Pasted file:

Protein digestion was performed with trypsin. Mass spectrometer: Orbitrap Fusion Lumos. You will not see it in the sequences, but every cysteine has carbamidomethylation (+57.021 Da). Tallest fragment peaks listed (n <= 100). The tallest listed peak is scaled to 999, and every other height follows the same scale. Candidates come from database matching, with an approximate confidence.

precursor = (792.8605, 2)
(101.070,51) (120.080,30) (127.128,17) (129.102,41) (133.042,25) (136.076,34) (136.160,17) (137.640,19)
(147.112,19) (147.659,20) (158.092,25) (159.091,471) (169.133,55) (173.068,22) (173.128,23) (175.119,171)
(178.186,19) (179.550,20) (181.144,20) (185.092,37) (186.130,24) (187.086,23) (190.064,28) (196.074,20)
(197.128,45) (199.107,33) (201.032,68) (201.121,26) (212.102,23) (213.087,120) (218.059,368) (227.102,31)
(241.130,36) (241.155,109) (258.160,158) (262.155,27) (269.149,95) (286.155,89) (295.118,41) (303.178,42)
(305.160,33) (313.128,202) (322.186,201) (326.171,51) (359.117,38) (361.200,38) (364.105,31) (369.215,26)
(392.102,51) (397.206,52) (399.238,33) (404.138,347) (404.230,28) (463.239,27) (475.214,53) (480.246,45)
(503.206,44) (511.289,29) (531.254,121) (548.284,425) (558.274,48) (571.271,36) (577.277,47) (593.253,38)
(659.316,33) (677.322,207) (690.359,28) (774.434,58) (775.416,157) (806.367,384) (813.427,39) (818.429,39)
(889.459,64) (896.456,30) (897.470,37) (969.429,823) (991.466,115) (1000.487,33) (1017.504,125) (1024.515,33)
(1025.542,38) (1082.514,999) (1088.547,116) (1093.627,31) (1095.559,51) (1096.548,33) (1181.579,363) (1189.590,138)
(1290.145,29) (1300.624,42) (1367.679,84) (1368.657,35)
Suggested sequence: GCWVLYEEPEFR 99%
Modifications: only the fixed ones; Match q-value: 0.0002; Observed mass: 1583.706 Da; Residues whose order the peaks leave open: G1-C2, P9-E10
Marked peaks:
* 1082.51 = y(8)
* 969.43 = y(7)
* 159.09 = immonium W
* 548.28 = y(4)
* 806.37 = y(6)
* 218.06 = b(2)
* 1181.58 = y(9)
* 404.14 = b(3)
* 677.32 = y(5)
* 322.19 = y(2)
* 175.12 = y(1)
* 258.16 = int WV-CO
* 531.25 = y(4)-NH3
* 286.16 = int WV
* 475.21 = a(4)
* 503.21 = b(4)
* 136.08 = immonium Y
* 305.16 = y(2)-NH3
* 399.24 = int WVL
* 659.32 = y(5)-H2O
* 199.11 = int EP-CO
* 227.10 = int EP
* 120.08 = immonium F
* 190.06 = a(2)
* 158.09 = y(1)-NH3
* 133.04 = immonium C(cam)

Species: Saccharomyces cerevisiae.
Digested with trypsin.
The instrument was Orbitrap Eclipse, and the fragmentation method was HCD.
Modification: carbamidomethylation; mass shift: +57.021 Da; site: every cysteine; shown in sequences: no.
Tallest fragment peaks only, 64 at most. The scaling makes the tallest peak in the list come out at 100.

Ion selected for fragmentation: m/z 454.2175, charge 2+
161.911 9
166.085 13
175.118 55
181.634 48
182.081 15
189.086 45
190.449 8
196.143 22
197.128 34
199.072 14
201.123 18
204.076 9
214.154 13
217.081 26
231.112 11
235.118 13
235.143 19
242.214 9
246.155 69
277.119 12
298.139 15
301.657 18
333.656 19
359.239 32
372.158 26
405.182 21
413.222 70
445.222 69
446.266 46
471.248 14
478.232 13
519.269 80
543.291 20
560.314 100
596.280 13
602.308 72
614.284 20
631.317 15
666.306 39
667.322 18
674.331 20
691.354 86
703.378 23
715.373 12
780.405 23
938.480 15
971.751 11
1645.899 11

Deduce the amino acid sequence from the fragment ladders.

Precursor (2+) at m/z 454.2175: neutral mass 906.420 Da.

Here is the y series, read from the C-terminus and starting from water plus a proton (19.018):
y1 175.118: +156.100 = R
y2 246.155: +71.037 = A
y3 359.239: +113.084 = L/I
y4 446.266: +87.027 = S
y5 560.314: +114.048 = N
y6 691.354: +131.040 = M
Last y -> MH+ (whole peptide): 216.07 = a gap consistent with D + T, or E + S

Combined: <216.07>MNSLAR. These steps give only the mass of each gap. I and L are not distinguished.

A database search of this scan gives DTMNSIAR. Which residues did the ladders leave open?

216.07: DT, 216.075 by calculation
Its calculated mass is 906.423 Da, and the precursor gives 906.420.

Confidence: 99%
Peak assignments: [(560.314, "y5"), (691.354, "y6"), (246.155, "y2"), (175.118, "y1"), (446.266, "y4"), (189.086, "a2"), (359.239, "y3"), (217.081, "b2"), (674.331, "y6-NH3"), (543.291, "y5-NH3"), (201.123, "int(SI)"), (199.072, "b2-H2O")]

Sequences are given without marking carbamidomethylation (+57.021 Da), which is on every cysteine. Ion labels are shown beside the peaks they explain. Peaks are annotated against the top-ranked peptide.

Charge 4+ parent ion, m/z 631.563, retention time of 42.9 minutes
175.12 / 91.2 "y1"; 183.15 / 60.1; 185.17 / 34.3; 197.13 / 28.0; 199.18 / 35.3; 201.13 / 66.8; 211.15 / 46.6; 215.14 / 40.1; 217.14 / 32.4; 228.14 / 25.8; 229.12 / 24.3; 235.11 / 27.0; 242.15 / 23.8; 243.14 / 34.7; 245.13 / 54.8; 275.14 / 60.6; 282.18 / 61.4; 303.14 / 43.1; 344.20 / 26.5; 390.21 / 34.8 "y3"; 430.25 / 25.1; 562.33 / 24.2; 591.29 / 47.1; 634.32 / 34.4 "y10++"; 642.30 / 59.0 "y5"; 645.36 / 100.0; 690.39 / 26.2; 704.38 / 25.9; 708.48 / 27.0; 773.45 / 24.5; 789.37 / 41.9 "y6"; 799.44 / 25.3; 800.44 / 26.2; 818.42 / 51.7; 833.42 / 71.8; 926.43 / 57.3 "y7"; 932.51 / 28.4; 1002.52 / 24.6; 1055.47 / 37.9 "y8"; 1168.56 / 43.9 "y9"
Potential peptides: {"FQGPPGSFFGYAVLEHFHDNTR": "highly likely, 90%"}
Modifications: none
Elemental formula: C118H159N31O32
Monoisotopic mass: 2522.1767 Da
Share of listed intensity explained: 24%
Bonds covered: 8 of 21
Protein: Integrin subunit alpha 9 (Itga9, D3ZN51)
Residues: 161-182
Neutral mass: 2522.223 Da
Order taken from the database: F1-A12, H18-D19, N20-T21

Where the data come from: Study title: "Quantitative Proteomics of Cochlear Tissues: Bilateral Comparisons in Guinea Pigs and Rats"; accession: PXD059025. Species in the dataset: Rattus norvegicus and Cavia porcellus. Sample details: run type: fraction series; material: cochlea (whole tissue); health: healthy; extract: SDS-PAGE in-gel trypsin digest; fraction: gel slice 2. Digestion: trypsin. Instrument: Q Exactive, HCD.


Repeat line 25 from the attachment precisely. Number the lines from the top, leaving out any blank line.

* 404.14 = b(3)